Shelter Projects 2010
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In this third annual Shelter Projects publication, containing summaries of a range of programming experiences in post crisis situations, we learn several essential lessons that should become principles for wider discussion and adoption.
One of the issues that triggers some reflection is that in every single shelter response, there is a need and obli-gation to involve and strengthen local capacities to enable sustainable solutions and proper housing reconstruction for the affected population. Once again, we need to emphasise the importance of putting survivors of these crises at the centre of the sheltering process, supporting their role in re-building their own dwellings and the training and awareness raising of local builders in safe building design and construction.
Another key lesson, clearly reflected in the Haiti 2010 earthquake response, is that since settlements provide the context for any shelter intervention, the focus on the provision of shelter “products” alone is too limited. Instead, a larger settlement response is required - without immediate strategic planning covering many areas (land use, tenure, livelihoods, essential services, housing reconstruction, etc) shelter response plans will always be limited in impact and at risk of failure due to the lack of integration with these other critical issues.
Identifying and addressing shelter and settlement related vulnerabilities through the reconstruction process will also enhance the resilience of the disaster affected population at risk to future such events. Disaster risk reduction must pass from messaging to explicit actions.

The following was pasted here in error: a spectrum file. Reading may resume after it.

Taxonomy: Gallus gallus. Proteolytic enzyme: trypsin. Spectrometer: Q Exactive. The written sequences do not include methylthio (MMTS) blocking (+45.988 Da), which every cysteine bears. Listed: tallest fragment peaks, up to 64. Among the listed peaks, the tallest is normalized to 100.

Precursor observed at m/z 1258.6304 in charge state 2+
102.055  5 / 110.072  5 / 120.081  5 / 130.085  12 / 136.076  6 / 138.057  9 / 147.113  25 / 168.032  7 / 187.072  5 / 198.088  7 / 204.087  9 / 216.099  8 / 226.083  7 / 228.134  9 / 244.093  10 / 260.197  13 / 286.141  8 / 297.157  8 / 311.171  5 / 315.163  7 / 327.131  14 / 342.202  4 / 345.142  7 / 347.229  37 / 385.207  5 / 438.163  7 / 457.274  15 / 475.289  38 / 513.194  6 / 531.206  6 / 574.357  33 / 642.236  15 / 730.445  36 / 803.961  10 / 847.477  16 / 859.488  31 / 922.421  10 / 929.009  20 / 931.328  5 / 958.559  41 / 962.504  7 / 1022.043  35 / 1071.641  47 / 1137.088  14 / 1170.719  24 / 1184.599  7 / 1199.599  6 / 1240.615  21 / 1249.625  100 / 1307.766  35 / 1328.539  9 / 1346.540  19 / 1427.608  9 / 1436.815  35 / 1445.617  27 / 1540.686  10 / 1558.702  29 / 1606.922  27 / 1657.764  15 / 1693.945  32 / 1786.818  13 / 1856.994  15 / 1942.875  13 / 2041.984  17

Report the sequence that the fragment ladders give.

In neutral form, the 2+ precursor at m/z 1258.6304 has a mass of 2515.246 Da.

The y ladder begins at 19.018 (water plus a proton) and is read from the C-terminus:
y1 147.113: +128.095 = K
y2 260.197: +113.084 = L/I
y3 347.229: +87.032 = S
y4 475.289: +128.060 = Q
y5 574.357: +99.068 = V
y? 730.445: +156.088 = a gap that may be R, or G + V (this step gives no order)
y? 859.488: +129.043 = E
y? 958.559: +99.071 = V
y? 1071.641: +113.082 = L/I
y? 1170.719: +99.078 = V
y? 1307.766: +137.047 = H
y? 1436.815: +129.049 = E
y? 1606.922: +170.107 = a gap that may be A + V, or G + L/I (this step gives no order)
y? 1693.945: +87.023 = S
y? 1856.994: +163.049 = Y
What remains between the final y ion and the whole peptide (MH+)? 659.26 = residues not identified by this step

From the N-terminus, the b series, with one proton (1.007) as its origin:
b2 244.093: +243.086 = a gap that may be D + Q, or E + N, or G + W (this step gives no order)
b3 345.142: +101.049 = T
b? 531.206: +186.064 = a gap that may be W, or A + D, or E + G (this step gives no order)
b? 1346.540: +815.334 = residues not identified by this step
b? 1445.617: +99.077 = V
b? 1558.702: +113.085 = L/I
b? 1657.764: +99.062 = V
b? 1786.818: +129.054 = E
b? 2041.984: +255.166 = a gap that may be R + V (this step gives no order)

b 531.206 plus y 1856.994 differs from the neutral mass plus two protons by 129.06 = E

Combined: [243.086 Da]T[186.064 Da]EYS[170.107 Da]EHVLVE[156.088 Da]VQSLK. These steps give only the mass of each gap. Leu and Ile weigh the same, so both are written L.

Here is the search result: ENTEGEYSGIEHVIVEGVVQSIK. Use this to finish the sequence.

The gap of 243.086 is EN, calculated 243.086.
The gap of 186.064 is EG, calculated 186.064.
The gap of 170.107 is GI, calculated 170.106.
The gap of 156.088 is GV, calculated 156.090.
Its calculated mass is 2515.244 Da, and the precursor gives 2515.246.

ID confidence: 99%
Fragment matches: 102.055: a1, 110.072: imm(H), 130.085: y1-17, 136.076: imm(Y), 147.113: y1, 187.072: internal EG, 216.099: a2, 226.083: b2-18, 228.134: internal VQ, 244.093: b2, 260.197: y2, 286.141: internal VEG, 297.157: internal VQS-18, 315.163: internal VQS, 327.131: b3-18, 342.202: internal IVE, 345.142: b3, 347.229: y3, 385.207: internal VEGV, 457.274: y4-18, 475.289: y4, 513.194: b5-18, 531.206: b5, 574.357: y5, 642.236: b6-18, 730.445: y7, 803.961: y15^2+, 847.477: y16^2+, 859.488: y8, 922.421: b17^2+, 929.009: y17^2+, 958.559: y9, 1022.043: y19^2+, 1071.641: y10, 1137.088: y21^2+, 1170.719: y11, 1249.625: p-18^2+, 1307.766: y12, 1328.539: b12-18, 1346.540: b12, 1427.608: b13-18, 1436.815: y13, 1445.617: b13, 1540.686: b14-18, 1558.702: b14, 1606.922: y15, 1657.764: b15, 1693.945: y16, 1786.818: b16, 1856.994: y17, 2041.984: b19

The rapid meeting of post disaster shelter and settlement needs, whilst enabling the rapid transition to more durable solutions by the affected populations themselves, requires informed support and engagement. Given the typical disparity between the scale of need and the availability of resources, involving and strengthening local ca-pacities and supporting integral shelter and settlements responses that consider future risks is key.
This publication is an appeal to all those involved in responding to post disaster sheltering needs – affected governments, local, national and international response actors, and the affected populations themselves - to learn from and apply the practical lessons from the relevant, recent experiences. Initial response activities have a significant impact on the approaches to longer term reconstruction. Is therefore imperative that donors and imple-menting agencies work with Governments and affected communities to plan from first response to full recovery, maximise available resources and expertise, and utilise emerging better practices from the field.
On behalf of our institutions, and in appreciation of the many and varied contributions from shelter sector agencies, we are pleased to present this Shelter Projects 2010 publication. We encourage all to learn from this review of current practices in post disaster shelter and settlement.